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Carol Perkins: A time of traditions and spiritual renewal
Previous Column: All any grandparent wants
By Carol Perkins
How did that Easter bunny get those baskets in the front door? For many years, I pondered that question as I anticipated the night before Easter Sunday about the arrival of my basket.
Just as magical as Santa leaving gifts under the tree, the bunny had powers. My basket was loaded with candy sitting on a bed of grass. No one bought a pre-made basket back then. My brother and I protected our favorites and swapped what we were willing to give up. By the time my second brother came along, I no longer looked for the bunny.
Easter activities began on Thursday night at my house with the dying of the hard-boiled eggs.
What a mess all over the kitchen with the different pans of hot water and the little colored pills dropped in each one.
With the egg on the wire holder, I dipped them and watched as they turned yellow, green, blue, or red. Each of us students took six eggs to school on Friday, so the upperclassmen could hide them all over the playground. Never good at finding eggs unless one happened to roll over my toe, I might have two in my basket when I went back to the room. However, the boys found plenty. When some of them cracked open the shells and gobbled down the cold insides, I gagged. To this day, I hate the smell of boiled eggs, and I'm certainly not eating one.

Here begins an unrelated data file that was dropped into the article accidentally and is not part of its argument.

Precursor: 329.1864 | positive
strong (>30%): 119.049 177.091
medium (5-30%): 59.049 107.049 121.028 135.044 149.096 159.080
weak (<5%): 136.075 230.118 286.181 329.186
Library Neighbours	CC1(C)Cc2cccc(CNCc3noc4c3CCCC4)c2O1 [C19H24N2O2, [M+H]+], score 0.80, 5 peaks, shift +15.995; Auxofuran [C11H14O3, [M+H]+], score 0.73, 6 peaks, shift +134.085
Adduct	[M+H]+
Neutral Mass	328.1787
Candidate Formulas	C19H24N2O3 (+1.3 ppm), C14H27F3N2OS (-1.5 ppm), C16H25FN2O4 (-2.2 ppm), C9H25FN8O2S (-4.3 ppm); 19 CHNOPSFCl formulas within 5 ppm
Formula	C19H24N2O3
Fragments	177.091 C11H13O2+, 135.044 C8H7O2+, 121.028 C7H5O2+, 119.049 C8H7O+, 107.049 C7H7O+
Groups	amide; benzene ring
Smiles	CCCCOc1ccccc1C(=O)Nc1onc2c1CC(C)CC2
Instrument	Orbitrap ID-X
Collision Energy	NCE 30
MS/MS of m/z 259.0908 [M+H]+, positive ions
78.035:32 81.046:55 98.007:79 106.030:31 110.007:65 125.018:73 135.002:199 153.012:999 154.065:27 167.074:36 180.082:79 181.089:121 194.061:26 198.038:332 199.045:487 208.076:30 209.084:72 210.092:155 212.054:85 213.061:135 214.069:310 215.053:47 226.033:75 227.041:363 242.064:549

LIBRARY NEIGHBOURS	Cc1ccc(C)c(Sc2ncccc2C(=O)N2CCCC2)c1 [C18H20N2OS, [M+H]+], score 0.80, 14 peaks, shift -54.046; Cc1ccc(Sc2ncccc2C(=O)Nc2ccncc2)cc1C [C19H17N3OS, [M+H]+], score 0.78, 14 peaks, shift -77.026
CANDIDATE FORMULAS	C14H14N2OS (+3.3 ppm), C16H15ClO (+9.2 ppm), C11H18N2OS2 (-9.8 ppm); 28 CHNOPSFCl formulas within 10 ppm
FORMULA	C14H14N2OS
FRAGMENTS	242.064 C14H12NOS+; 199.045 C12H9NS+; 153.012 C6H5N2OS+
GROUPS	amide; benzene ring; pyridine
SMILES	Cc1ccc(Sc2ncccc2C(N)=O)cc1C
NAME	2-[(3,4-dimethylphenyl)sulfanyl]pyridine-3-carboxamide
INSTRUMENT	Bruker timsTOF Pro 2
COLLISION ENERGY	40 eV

On Sunday morning, churchgoers sported new spring outfits. Pretty dresses with "stand out" slips, patent leather shoes shined with a bold biscuit (made from lard), straw purse, a hat and gloves made the perfect outfit.
Boys always wore a tie, a cotton shirt (tucked inside his pants) and new leather shoes. Most of the new shoes left blisters. I couldn't wait until I was in the seventh grade so I could wear my first pair of heels on Easter.
Mothers wore hats, new dresses, new purses, gloves, matching shoes, and usually a corsage. Fathers might have a new hat.
Families also gathered for lunch or supper of baked ham and all the sides. Another egg hunt might occur with cousins, usually using leftover eggs from school. By then, the smell was rank. My Easter memories are precious.
Easter is a time of traditions and spiritual renewal. Happy Easter, my friends.
Follow Susan and Carol-Unscripted on 99.1 the Hoss in Edmonton on Tuesdays from 10amCT to 11amCT and replay on Sundays from 4pmCT to 5pmCT. Listen to Carol's podcast at spreaker.com/user/carolandcompany for entertaining stories and a replay of Susan and Carol-Unscripted.
This story was posted on 2019-04-18 04:59:24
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